Breathe through facehuggers and nom on glowing worms in this new sci-fi survival sim

Life is good in the distant future. Humanity has conquered the cosmos—we stride betwixt the stars like gods! Until our ride suffers a catastrophic blowout, that is, at which point you go screaming into a flat spin at about Mach 2 and all bets are off.

The good news is that you are not dead. The bad news is that you didn't pick the friendliest world in the universe to be stranded on. That's the setup in Lost Away, a sci-fi survival game set on a beautiful yet decidedly hostile alien planet announced today by Polish indie publisher S2 Games.

Job one: Don't suffocate. Before you can really get things rolling you need to find a temporary source of oxygen, which fortunately can be found in at least one Facehugger-looking thing you can slap on your mug when things get tight. Desperate times and all that.

Once that's squared away, you'll use a hammer and "plasma tool" to scavenge parts from your downed ship, harvest local resources, build a shelter, and evolve it into a permanent base of operations. No rescue is coming, so you'll also want to do something about fixing up your vessel enough to hopefully make contact with someone, and maybe get a lift off this rock.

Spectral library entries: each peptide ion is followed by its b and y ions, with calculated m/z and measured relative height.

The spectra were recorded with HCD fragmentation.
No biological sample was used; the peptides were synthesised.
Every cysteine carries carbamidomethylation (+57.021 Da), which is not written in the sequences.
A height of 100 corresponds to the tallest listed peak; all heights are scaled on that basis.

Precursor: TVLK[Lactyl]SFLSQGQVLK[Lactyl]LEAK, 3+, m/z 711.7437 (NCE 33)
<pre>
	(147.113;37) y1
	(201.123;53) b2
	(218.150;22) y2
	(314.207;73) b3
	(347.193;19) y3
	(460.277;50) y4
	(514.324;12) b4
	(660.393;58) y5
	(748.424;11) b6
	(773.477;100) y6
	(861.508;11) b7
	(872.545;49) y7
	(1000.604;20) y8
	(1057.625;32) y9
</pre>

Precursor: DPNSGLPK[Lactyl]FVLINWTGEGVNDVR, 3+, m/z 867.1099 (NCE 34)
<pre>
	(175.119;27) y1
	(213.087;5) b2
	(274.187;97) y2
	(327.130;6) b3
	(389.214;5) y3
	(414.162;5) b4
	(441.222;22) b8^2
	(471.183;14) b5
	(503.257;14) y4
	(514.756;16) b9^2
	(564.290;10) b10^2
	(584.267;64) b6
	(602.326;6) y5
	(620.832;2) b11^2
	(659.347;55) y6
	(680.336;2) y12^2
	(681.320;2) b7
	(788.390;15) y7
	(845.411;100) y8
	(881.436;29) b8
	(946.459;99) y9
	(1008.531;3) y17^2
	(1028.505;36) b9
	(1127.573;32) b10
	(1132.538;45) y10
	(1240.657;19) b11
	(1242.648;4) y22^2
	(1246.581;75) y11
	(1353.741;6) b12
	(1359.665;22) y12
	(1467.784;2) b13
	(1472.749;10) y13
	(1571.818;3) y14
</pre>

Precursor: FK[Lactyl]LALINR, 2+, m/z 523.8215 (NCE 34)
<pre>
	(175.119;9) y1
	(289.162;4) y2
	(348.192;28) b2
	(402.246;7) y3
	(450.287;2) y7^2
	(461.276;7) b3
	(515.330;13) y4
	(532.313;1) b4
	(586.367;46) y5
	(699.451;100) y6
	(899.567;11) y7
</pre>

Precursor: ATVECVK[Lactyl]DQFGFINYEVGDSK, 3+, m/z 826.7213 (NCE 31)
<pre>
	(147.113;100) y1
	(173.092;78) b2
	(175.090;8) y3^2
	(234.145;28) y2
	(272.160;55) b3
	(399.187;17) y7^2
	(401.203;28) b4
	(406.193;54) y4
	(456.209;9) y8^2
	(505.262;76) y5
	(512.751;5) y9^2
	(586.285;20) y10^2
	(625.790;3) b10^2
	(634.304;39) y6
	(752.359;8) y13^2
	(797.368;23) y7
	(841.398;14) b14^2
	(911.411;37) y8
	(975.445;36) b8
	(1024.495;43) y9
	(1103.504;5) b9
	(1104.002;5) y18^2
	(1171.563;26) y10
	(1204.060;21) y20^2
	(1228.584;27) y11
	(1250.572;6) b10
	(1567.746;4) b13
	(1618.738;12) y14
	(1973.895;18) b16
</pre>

It all looks suitably alien, but I'm curious about what sort of narrative lies underneath it all. When I think about sci-fi survival my mind goes immediately to Subnautica, which set a very high standard in the subgenre; there's no indication as to what sort of story Lost Away will tell, if any, although the announcement hints at something going on, saying that alongside the day-to-day effort to stay alive, players will also "explore this vast world in search of answers." Answers to what? That is the question.

Lost Away is up for wishlisting now on Steam. There's no release date yet, but you can find out more at

Andy Chalk

Andy has been gaming on PCs from the very beginning, starting as a youngster with text adventures and primitive action games on a cassette-based TRS80. From there he graduated to the glory days of Sierra Online adventures and Microprose sims, ran a local BBS, learned how to build PCs, and developed a longstanding love of RPGs, immersive sims, and shooters. He began writing videogame news in 2007 for The Escapist and somehow managed to avoid getting fired until 2014, when he joined the storied ranks of PC Gamer. He covers all aspects of the industry, from new game announcements and patch notes to legal disputes, Twitch beefs, esports, and Henry Cavill. Lots of Henry Cavill.